gtspring2009:schedule:chflow1

- set of C++ libraries for high-level programming
- set of command-line utility programs
- set of matlab scripts for visualization
- database of invariant solutions
- website with documentation, discussion forums

- Navier-Stokes is a stiff, 3D, nonlinear, constrained PDE
- Integration algorithms are complex, tailored to geometry
- Turbulence has multiple scales, requires fine resolution
- > 10^5-d state space, > 1 MB for each data point
- Integration is computationally expensive

*this changes your workflow…*

- integrate a flow and save velocity field to disk at regular intervals
- read saved data from disk for visualization, statistics, etc.
- run jobs on number crunchers (PACE), transfer files via scp, …

*…and changes your analytic framework*

- can't represent du/dt = F(u) simply
- can't compute a 10^5 x 10^5 Jacobian matrix (even with sparse structure)
- hard to choose projections for state-space portraits

All this makes numerical analysis of fluid dynamics a hassle, compared to low-dimensional
ODE systems.

Channelflow tries to lower the hassle factor by giving packaging important data structures and algorithms and giving them simple, flexible, high-level interfaces:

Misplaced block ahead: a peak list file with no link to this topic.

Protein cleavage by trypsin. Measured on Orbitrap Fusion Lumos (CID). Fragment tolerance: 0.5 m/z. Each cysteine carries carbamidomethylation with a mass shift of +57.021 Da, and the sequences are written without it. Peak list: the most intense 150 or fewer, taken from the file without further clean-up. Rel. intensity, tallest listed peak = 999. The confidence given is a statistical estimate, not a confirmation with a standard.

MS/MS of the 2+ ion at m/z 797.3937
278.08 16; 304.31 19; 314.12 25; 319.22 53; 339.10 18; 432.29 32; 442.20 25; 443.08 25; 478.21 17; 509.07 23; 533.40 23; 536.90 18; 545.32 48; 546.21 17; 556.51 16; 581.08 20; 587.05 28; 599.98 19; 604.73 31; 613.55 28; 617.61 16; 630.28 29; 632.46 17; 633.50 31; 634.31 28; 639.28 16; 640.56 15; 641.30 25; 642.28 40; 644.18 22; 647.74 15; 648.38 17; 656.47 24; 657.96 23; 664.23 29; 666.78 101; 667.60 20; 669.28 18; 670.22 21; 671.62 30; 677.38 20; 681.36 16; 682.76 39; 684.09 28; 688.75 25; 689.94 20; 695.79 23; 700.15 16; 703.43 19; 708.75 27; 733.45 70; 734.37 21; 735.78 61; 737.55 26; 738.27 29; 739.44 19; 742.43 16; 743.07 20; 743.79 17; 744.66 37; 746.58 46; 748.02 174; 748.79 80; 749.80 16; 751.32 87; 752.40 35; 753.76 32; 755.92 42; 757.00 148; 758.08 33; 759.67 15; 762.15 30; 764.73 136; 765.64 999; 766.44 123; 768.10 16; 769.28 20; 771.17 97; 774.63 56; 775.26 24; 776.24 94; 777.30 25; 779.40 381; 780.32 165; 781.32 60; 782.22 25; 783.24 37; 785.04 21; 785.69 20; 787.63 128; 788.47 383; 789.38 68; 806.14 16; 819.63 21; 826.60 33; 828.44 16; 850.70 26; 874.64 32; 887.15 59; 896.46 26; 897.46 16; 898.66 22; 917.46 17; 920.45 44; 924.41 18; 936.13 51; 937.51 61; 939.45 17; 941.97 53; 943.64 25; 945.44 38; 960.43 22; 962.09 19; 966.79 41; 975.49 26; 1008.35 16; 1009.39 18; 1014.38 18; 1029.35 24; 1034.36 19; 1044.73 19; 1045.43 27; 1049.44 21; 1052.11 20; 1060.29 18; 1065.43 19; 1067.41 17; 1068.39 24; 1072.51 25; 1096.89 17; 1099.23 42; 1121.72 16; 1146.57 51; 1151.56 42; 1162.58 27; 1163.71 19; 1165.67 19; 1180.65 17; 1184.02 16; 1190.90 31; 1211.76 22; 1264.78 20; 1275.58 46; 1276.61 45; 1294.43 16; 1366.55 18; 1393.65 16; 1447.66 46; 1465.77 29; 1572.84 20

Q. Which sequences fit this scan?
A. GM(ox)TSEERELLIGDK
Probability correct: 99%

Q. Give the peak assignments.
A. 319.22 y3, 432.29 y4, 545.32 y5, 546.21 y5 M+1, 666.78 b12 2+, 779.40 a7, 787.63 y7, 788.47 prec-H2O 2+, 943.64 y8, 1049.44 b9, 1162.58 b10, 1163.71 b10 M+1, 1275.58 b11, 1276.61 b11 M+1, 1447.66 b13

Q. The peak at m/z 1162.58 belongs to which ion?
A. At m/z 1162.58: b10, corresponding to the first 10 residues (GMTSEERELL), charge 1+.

- in C++ classes, for writing your own fluids codes
- in predefined utility programs, for common calculations

We will discuss programming in channelflow another day.

Today is about using predefined channelflow utility programs to do calculations.

The utilities plus Matlab form a crude interactive system for CFD.

FlowField : C++ class representing spectral expansion of scalar, vector, tensor fields

FlowField class has a platform-independent binary file format that retains coefficients, geometrical parameters, and other state information. We will discuss FlowField as a C++ class later, when we cover programming with channelflow. For, now, just think of a FlowField as a velocity field stored as a binary file (file extension .ff).

Why not ASCII? Binary floating-point IO is exact and much more efficient than ASCII. Gives efficient, exactly invertible IO. Plus the ordering of multidimensional spectral coefficients with complex symmetries is tricky enough that ASCII is incomprehensible, too. However, if you want ASCII values of velocity at each gridpoint, there's a utility for conversion (field2ascii).

In channelflow utilities, velocity fields u(x,t) are **differences from the laminar flow**

so that they have Dirichlet boundary conditions and form a vector space. The Matlab visualization scripts add the laminar flow back on by default.

**Note: I moved the rest of this class tutorial into the ** channelflow tutorial. *John Gibson 2009-01-29*

gtspring2009/schedule/chflow1.txt · Last modified: 2010/02/02 07:55 (external edit)